Preservation Hall

Project Row Houses will revive Houston's first home of black music

Trumpeter Calvin Owens was 20 years old when he climbed the steep stairs and edged through the crowd to take the stage at the Eldorado Ballroom at the start of the '50s.

"I was really stoned in heaven at the time," says Owens, recalling the dreamy launch of his career at Houston's first black nightclub. Playing with the house band, the Pluma Davis Orchestra, would eventually land him a job with blues legend B.B. King. "All the young musicians dreamed of playing at the Eldorado."

Chicago had its Regal. Washington, D.C., boasted the Howard Theater, and the grand dame of them all was Harlem's Apollo. In Houston, the Third Ward's Eldorado reigned.

Many musicians got their boost to the big time from the Eldorado's bandstand.
Courtesy of Calvin Owens
Many musicians got their boost to the big time from the Eldorado's bandstand.
Rick Lowe's group will use rent from the building's businesses to revive the ballroom.
Steve Lowry
Rick Lowe's group will use rent from the building's businesses to revive the ballroom.

Born in the '40s and marked by the era of segregation, the ballroom was the pulse of Houston's black community. The self-proclaimed "Home of the Happy Feet" hosted two floor shows nightly with professional musicians, singers and dancers. At evening's end, patrons dressed in their Sunday best would boogie to the house band or jukebox.

In its heyday, the heavyweights of black music found their way to the brick two-story building at the corner of Elgin and Dowling. Taking those same steps to the second-floor ballroom were famous jazz, blues and standard entertainers: Arnett Cobb, B.B. King, Ray Charles, Illinois Jacquet, Johnny Copeland and T-Bone Walker. Even a promising young boxer named Cassius Clay stepped onto the dance floor, long before his fame as Muhammad Ali.

But that music has been silenced for more than two decades. The club ebbed into emptiness inside a nondescript square white structure. Its only reminder is a torn brown-cloth awning at the entryway proclaiming it as the Eldorado Building.

Now the Eldorado is preparing for an encore. The owner of the property has donated it to Project Row Houses, which has restored houses along Holman. Project founder Rick Lowe says the Eldorado will be renovated as a community meeting hall, education center and -- of course -- venue for music and the arts.


Credit for the Eldorado goes to early black businesswoman Anna Dupree, who started her career as a 23-year-old beauty shop operator on Main Street. With her eventual savings and business holdings, she was able to fund the first permanent building on the Texas Southern University campus. She also began one of the first black orphanages in Texas. But Dupree, who died in 1977, was best known for taking Houston into the big-city ranks for black music with her nightclub.

Blues singer Jewel Brown recalls the '40s era as the "rough and tough times in the Gulf." But there was a tender side to them as well. She didn't mind the sugar rations or saving stamps to buy shoes.

"Those were the good ol' days when you could sleep on your porch and not have to worry about anything," she reports of the Third Ward of old. "Today you have to put yourself in jail with bars on your windows."

Brown began sing-ing at the Eldorado to the piano music of her brother Theodore Brown. Her mother served as a chaperon as they walked down Elgin to the club. She sang with Conrad Johnson, Sammy Harris and Pluma Davis before touring the Nevada circuit with Louis Armstrong.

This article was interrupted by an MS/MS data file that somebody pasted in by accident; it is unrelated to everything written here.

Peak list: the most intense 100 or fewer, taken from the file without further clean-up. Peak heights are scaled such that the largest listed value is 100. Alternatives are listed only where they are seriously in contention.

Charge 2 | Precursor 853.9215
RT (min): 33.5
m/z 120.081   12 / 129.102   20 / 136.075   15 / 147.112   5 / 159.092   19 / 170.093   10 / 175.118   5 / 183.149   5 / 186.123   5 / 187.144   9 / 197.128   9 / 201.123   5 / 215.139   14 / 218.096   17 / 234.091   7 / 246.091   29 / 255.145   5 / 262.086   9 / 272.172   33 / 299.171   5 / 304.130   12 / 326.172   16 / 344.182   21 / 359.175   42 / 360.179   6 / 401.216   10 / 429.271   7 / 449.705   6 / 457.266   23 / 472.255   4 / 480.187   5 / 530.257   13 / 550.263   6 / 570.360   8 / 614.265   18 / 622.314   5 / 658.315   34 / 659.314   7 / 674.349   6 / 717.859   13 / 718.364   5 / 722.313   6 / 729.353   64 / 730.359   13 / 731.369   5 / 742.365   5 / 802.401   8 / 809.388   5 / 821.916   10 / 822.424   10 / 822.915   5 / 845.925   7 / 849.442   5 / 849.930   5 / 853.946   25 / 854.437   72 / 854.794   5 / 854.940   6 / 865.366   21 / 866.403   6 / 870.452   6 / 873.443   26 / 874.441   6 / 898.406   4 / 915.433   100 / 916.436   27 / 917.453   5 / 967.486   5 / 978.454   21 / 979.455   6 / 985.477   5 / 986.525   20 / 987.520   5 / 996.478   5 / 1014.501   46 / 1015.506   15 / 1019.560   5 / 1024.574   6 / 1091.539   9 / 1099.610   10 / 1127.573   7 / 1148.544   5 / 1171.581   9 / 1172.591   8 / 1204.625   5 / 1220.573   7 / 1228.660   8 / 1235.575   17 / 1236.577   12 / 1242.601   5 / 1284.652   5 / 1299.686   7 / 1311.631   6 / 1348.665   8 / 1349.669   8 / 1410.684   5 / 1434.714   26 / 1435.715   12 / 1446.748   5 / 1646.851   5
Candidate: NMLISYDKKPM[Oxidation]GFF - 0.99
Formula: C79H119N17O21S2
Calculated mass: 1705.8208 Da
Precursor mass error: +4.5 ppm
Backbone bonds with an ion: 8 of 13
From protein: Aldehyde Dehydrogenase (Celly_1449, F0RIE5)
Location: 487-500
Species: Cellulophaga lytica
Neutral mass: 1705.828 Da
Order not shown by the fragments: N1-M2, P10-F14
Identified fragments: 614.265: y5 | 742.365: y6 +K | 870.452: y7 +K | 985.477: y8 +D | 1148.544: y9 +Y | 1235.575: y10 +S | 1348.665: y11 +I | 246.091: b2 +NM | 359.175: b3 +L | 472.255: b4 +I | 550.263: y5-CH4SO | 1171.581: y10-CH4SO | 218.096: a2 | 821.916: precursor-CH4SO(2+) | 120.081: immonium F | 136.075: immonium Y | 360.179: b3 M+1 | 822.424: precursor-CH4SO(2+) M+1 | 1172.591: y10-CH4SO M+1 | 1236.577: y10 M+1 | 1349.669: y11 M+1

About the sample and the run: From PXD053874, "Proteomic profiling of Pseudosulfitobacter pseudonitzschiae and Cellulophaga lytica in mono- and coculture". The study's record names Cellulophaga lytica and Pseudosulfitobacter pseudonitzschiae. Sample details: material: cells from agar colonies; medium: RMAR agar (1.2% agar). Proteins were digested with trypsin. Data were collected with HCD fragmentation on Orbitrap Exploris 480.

During the sweltering summer afternoons before the real "shows" cranked up, radio personality Skipper Lee would spin tunes for record hops and hold brief talent shows open to youths. It was at one of the talent shows that Joe "Guitar" Hughes met another young performer, Johnny Copeland, who went on to become known as Houston's International Ambassador to the Blues.

Guitarist Texas Johnny Brown recalls playing with the Aladdin Chickenshackers at age 17. He had to get the guys in the band to assure the cops at the door that he should be allowed in.

"When I first started working up there, I got thrown out," he says. "We also had a couple of raids in that place, and there was only one way in and one way out."

As the Midnighters played one night, the crowd got rowdy and the paddy wagon appeared; cops escorted patrons down the stairs into the jail on wheels. "Luckily they let the musicians get away," Brown says.

Photographer and talent scout Lloyd Wells rented a studio on the first floor from Dupree and her husband, known simply as Mr. Dupree. All the sororities and fraternities had their dances at the club, Wells says.

Wells remembers it as the first place he took his new prizefighting friend who would become known as Muhammad Ali. Picking him up from Hobby Airport in his red Continental convertible, Wells and the Eldorado turned Ali's one-day visit into a week as the host "put so many girls on him."

Wells, a Fifth Ward resident, photographed Eldorado stars such as Little Richard, Billie Holiday and the Four Tops at the club. Before the Coliseum opened (B.C.), the Eldorado was the select place for blacks to socialize.

Lee, the DJ and emcee for talent shows, says the search for female companionship at the club often centered on a key question: transit routes. Most patrons used the bus to get to and from the Eldorado, recalls Lee. Young women from Acres Homes were out of the question, he says, because the bus line to that then-remote community took too long for follow-up visits with them.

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